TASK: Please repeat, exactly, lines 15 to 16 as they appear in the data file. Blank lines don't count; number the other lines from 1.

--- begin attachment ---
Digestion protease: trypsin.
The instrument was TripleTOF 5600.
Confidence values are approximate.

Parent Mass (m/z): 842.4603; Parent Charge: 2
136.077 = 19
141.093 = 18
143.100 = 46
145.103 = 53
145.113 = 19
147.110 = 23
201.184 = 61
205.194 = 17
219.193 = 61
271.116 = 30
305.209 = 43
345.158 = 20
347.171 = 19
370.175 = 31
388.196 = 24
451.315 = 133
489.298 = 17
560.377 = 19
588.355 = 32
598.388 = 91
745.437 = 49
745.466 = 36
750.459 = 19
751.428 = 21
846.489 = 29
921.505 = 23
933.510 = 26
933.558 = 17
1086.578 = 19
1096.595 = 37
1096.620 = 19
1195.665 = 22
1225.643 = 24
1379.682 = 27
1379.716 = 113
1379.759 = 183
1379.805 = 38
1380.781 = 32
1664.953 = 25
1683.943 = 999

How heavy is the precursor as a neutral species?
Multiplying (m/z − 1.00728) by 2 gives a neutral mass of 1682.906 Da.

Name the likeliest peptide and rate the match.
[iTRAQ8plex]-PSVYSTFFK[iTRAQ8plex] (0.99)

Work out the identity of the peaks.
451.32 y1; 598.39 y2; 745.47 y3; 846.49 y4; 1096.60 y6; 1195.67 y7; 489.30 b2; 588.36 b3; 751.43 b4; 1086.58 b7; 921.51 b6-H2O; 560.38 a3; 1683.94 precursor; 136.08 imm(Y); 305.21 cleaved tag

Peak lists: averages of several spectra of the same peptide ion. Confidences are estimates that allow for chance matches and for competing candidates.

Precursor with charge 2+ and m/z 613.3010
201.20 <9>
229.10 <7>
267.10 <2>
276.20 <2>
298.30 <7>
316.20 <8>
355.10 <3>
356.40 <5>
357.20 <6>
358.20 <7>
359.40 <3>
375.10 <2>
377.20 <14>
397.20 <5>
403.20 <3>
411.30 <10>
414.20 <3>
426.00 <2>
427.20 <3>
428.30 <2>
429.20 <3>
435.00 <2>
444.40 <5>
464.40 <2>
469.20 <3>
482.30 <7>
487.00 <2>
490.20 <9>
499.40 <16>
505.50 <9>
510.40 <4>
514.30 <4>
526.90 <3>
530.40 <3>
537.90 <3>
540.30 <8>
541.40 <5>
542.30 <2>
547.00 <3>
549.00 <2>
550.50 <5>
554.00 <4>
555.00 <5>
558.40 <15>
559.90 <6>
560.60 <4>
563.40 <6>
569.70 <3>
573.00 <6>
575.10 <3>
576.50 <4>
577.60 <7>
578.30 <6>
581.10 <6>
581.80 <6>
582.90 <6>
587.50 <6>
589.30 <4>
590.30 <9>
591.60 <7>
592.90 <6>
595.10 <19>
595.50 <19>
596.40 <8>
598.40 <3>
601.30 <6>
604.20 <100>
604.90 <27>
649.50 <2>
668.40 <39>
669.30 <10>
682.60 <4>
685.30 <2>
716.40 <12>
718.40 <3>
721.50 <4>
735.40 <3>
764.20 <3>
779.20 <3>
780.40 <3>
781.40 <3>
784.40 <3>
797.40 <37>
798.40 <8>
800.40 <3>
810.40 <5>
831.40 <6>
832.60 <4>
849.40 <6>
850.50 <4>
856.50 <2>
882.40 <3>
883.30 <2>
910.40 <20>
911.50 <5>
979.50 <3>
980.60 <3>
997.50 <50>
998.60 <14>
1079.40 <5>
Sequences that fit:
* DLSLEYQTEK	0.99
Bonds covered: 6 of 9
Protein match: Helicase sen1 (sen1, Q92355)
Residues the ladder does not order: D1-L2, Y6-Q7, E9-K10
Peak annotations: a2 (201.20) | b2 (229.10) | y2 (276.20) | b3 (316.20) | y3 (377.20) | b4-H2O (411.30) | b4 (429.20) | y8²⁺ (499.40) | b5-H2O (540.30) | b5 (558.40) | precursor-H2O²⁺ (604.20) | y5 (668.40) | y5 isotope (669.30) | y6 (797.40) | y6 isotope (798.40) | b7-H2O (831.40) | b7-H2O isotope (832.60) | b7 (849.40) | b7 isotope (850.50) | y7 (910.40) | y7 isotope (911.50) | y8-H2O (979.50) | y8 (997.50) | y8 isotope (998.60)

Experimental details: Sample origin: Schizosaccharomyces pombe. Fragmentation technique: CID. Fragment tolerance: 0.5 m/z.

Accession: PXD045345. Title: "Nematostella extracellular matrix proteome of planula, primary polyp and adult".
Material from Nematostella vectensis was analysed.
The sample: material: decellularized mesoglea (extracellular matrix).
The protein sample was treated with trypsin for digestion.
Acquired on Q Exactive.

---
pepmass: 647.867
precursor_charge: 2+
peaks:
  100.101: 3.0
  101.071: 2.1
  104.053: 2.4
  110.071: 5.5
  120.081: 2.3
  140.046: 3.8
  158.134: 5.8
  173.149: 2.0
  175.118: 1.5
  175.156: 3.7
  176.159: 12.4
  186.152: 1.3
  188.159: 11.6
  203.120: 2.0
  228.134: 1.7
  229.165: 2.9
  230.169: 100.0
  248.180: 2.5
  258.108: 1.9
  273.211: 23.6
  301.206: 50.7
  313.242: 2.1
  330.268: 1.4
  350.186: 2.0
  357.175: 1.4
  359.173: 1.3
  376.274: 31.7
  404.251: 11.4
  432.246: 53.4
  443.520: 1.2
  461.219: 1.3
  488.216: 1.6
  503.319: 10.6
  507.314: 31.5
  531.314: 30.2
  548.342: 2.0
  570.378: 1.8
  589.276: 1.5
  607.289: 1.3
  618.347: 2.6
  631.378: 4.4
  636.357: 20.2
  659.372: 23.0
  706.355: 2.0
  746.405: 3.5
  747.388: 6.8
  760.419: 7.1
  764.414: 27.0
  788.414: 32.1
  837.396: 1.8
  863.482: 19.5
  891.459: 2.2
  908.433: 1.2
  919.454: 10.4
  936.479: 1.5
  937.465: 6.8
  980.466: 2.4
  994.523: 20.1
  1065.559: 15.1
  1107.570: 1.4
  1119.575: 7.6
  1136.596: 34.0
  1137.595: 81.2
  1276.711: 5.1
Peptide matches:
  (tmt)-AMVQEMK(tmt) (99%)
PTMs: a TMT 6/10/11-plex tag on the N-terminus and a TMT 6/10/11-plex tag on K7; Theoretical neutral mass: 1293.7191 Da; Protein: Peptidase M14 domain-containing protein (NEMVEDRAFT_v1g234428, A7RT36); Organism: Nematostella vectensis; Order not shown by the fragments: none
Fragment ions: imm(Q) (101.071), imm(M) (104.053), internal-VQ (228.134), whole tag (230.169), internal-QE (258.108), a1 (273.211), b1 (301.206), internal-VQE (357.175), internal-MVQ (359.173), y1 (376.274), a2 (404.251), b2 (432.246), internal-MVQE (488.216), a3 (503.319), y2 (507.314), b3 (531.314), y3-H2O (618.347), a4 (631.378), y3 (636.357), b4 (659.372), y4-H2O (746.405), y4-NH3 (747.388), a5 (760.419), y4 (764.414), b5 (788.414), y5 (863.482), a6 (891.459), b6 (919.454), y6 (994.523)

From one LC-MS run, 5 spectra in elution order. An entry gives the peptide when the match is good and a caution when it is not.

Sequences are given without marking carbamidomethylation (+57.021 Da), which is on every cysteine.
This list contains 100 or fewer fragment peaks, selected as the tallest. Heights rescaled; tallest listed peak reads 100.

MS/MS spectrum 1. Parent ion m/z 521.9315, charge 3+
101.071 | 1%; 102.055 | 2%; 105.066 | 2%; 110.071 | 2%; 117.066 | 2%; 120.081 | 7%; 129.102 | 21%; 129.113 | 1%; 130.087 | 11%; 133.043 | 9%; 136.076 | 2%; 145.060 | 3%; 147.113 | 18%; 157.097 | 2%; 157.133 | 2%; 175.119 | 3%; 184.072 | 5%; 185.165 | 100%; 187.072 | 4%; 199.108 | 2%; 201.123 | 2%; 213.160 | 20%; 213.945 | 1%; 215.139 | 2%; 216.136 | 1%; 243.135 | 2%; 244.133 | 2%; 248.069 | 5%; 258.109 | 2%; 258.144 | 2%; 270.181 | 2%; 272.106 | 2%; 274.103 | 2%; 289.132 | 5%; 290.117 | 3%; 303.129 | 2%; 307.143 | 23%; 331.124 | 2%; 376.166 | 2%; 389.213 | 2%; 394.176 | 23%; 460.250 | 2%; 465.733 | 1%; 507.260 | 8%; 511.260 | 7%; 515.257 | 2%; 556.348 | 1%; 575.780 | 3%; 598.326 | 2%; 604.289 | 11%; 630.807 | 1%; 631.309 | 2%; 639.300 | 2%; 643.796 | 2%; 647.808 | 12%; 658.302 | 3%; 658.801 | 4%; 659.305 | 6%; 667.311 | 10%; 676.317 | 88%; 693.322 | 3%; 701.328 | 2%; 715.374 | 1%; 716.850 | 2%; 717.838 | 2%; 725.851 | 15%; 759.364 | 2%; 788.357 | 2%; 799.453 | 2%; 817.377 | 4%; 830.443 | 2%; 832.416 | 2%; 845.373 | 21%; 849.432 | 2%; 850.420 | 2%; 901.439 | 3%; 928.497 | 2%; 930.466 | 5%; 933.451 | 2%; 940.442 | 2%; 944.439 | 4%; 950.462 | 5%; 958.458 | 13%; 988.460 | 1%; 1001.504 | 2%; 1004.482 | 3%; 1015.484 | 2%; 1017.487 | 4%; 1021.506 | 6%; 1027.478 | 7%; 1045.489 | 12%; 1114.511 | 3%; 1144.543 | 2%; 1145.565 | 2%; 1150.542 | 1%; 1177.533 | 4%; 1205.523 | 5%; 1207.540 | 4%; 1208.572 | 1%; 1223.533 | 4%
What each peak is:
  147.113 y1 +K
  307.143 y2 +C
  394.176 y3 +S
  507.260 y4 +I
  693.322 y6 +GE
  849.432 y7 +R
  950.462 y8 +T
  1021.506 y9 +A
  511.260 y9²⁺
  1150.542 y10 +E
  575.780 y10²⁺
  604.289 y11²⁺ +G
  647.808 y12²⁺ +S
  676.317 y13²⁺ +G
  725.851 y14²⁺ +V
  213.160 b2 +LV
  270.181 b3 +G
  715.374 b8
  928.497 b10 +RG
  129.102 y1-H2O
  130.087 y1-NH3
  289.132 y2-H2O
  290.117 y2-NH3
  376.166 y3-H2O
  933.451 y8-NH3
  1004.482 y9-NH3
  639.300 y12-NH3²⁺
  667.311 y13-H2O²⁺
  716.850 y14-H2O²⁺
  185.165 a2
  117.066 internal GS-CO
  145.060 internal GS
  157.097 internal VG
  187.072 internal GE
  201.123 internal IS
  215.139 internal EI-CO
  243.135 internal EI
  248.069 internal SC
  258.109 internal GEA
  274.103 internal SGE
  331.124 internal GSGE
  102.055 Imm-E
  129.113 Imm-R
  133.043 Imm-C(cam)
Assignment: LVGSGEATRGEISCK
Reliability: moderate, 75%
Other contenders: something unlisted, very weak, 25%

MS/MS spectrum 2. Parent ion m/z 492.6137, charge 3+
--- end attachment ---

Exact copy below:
305.209 = 43
345.158 = 20